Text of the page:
Clinicians Urged to Not Withhold COVID-19 Vaccinations from Pregnant Patients, Provide Counseling on Side Effects, Support those Who Choose Not to be Vaccinated.
PHILADELPHIA, PA, March 09, 2021 /Neptune100/ — The Killino Firm, an experienced personal injury law firm with a proven record of success, reports that the American College of Gynecology (ACOG) has endorsed COVID-19 vaccination for pregnant patients.
“Since the first coronavirus vaccine received regulatory approval in December 2020, many have expressed concern that vaccination might not be appropriate for those who are pregnant,” says Jeffrey B. Killino, managing partner and founder of the Killino Firm. “Although the AOCG’s newly released practice guidelines are reassuring, patients should be aware that none of the currently available vaccines were tested in this population prior to being authorized for emergency use in the United States.”
About COVID-19 Vaccines
Over the past several months, the U.S. Food & Drug Administration (FDA) has granted Emergency Use Authorization (EUA) for three COVID-19 vaccines:
• Pfizer-BioNtech mRNA vaccine: For use in individuals age 16 years and older as a 2-dose regimen given 3 weeks (21 days) apart.
• Moderna mRNA-1273 vaccine: For use in individuals age 18 and older as a 2-dose regimen given 1 month (28 days) apart.
• Janssen Biotech, Inc. (Johnson & Johnson) Ad26.COV2.S vaccine: For use in individuals age 18 and older as a single dose regimen.
Because none of these vaccines were tested in pregnant women, limited safety data specific to use in pregnancy is available. However, studies have shown that symptomatic pregnant patients with COVID-19 are at increased risk of more severe illness compared with nonpregnant patients.
ACOG Coronavirus Vaccination Practice Guidelines
New practice guidelines released by the ACOG recommend that COVID-19 vaccination not be withheld from pregnant patients. However, clinicians should also support the decision of any pregnant patient who chooses to forego vaccination.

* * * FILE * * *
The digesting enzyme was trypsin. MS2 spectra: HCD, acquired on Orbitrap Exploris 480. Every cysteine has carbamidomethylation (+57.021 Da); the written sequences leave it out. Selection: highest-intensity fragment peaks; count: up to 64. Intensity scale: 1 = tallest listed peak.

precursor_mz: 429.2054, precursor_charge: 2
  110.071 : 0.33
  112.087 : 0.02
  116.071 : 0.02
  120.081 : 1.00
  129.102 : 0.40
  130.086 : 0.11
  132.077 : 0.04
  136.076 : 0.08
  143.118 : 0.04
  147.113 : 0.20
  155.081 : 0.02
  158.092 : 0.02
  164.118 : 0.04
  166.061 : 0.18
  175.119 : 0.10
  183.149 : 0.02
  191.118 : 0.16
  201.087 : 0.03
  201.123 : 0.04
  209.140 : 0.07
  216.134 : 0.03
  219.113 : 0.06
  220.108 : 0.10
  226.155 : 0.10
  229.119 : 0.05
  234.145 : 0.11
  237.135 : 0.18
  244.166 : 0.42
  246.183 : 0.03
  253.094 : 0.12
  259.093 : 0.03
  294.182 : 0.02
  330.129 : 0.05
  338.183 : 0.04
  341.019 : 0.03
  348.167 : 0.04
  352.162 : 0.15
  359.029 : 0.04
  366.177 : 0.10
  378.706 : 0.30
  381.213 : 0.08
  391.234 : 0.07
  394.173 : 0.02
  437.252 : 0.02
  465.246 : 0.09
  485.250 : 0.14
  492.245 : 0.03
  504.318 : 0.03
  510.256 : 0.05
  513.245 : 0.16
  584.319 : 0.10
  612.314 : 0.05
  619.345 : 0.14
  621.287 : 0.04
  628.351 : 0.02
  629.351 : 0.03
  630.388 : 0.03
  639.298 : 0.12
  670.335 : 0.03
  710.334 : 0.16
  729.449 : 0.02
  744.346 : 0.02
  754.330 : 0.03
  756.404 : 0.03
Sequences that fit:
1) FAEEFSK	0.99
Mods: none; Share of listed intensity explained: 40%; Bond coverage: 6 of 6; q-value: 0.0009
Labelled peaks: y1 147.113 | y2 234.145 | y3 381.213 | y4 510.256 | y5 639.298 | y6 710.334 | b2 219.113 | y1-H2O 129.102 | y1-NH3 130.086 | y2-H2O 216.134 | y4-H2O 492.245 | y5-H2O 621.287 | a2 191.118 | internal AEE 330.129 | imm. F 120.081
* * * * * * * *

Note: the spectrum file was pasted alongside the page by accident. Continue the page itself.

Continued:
Individuals considering a COVID-19 vaccine should have access to available information about its safety and efficacy, including information about data that are not available. But while a conversation with a clinician may be helpful in assisting pregnant patients with their decision, the ACOG said it should not be required prior to vaccination, as this may cause unnecessary barriers to access. Pregnancy testing also should not be a requirement prior to receiving any EUA-approved COVID-19 vaccine.
Finally, the ACOG urged healthcare professionals to counsel patients on the expected side effects of vaccination, including that they are a normal part of the body’s reaction to the vaccine and developing antibodies to protect against COVID-19 illness.
“Like everyone, we are anxious for this pandemic to come to an end and understand that widespread coronavirus vaccination is key to a return to normal,” Mr. Killino continued. “But deciding whether or not to receive a vaccine is especially fraught during pregnancy. For that reason, we strongly agree any expectant mother declining vaccination should be supported in their decision.”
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